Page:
Home Sales Show Bernanke’s Low Rates Are Gaining Traction
For Mike and Kathryn Fry, the time was right to take advantage of the Federal Reserve’s low interest rates to buy a home.
While the couple had considered buying in recent years, they never pulled the trigger. That changed in April, when they decided on a three-bedroom, two-bathroom colonial home in Arlington, Virginia, and took out a 30-year fixed-rate mortgage at 3.75 percent.
“It was a combination of our personal finances being ready and rates being great,” said Mike Fry, 28, who works for a financial-services company. “The market seemed good, and we found a house in our price range.”
Their experience shows how Fed Chairman Ben S. Bernanke’s low interest-rate policy may finally be starting to pull housing out of a six-year tailspin, providing a boost to the broader economy. Home buyers are increasingly taking advantage of record-low borrowing costs as barriers such as falling prices and an overhang of foreclosures start to dissipate.
“The Fed is very much focused on the housing market because that’s typically the best way to channel low interest rates -- through home sales and refinancing,” said Michelle Meyer, senior U.S. economist at Bank of America Corp. in New York. “We are seeing some signs that the credit channel is unclogging modestly, and the Fed is going to be quite pleased with that.”
Sales of existing homes rose 9.6 percent in May from a year earlier, with 4.6 million homes changing hands at a seasonally adjusted annual rate, according to a June 21 report from the National Association of Realtors. A 15 percent jump in an index of contracts to buy existing homes that same month suggests the market will continue to improve.
The U.S. offers a contrast to the U.K., where the housing market is slowing amid concern over the economic outlook. Reports today showed U.K. mortgage approvals fell in May and construction shrank at the fastest rate in 2 1/2 years in June.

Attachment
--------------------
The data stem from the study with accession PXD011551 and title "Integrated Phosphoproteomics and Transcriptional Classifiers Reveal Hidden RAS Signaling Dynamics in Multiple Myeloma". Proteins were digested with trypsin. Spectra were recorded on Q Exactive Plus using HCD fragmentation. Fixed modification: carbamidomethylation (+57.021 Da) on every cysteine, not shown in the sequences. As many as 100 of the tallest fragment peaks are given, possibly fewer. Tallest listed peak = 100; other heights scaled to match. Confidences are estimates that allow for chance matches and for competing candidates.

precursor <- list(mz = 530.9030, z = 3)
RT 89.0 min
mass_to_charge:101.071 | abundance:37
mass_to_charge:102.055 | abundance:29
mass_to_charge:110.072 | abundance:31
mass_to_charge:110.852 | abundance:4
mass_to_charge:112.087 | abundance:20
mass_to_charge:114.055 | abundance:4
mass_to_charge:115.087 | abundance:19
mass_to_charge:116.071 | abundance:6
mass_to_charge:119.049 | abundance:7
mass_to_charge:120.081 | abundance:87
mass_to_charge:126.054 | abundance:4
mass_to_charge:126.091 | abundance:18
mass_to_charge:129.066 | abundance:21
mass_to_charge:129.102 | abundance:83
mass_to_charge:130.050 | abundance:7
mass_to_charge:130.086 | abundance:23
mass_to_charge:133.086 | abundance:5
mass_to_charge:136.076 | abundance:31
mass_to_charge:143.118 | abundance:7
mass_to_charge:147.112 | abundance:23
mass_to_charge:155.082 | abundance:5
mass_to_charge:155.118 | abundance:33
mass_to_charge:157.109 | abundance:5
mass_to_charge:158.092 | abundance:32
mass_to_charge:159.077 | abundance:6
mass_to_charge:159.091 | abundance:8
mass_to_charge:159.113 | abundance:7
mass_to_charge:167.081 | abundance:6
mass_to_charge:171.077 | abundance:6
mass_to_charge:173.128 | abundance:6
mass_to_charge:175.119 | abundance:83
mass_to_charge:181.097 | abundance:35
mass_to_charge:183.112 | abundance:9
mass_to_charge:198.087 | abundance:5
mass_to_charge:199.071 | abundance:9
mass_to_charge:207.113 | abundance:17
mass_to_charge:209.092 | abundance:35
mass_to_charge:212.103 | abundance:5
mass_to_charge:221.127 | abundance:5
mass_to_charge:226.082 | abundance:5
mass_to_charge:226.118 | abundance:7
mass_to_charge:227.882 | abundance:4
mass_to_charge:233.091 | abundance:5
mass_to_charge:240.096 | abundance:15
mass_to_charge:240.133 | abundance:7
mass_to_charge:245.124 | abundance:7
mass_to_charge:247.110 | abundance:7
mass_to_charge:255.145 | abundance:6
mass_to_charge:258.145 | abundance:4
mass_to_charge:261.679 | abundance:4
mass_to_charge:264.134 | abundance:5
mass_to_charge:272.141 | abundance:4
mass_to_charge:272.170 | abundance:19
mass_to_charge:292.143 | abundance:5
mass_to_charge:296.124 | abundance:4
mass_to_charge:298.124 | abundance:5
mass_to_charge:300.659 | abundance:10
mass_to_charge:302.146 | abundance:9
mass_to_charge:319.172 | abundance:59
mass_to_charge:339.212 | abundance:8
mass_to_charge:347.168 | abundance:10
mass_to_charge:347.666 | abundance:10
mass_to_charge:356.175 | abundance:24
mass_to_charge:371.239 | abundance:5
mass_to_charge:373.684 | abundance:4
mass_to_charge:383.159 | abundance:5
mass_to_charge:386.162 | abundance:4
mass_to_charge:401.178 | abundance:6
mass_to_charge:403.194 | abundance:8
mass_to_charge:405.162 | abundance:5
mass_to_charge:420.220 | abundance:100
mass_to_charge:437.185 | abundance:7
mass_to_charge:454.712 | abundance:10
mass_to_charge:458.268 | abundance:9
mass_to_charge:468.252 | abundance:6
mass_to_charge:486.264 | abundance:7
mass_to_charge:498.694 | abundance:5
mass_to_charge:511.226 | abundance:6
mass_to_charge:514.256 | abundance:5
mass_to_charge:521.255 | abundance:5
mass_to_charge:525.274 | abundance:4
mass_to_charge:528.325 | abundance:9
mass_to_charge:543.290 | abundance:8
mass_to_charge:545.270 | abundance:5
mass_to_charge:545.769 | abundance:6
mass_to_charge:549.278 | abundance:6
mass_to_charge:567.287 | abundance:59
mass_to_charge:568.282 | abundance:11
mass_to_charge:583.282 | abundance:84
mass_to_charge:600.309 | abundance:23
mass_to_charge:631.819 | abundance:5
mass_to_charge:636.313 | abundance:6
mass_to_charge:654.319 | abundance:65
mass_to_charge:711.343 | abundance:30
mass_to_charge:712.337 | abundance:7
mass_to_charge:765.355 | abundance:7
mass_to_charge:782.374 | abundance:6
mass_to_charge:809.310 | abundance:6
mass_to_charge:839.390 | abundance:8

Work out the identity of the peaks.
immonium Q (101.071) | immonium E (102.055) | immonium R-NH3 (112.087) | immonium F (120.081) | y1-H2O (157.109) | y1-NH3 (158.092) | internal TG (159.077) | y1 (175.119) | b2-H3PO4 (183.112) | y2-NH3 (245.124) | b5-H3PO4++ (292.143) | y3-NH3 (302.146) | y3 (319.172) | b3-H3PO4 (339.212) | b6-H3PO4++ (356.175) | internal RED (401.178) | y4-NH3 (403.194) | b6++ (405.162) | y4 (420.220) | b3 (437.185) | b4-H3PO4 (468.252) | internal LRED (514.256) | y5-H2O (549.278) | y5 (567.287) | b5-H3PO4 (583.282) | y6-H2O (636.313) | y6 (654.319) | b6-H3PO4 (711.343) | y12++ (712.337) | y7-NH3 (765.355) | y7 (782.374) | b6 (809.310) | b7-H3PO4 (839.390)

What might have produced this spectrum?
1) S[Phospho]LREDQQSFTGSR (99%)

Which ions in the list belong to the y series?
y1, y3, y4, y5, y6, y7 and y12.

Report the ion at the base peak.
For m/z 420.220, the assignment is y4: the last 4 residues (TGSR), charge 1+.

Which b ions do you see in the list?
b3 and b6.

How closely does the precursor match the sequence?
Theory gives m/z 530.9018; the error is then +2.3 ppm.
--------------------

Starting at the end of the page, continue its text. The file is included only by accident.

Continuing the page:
Stocks in the U.S. rose today after a report showing orders placed with American factories rose in May for the first time in three months, easing concern that manufacturing is faltering. The Standard & Poor’s 500 Index gained 0.6 percent to 1,374.02 at 2:57 p.m. in New York.
Fewer banks are tightening their underwriting standards, and more homeowners are taking advantage of low rates to refinance their mortgages. Companies such as Discover Financial Services are jumping into the mortgage-lending business as the industry revives.
“People have been on the sidelines now for five years,” Douglas Yearley, chief executive of Toll Brothers Inc., the largest U.S. luxury-home builder, said in a June 14 presentation. “And they need to, want to buy a house and they’re coming back out. They’re taking advantage of these great interest rates.”
That was the case for Jennifer and Ethan Ackerman, who bought a four-bedroom home in Alexandria, Virginia, in May.
“We thought we got a great interest rate five years ago with our first house at 5.25 percent, and now rates are below 4 percent, so we just thought this is a great time to buy,” said Jennifer Ackerman, 38, a director at a non-profit professional organization. “That was the real driving factor along with our family expanding and our old house being really small.”
At 1,900 square feet, their new place is twice as large as their old duplex and cost just 40 percent more. She estimated their new house would have cost $100,000 more five years ago.
Many banks, burned by the housing bust, remain reluctant to lend to any but the most creditworthy borrowers. Fannie Mae and Freddie Mac, which buy home loans and package them into securities with guaranteed payments to investors, require a minimum credit score of 660 for most home buyers. Fannie Mae and Freddie Mac borrowers have average credit scores of 763 and 758 respectively, according to the firms.
Banks say they may lose money if they lend to borrowers, who later default, and are forced to buy the loans back from Fannie and Freddie. The Federal Housing Finance Agency, which regulates the two government-sponsored enterprises, is working on ways to mitigate banks’ fear of the risk of repurchasing loans at a loss.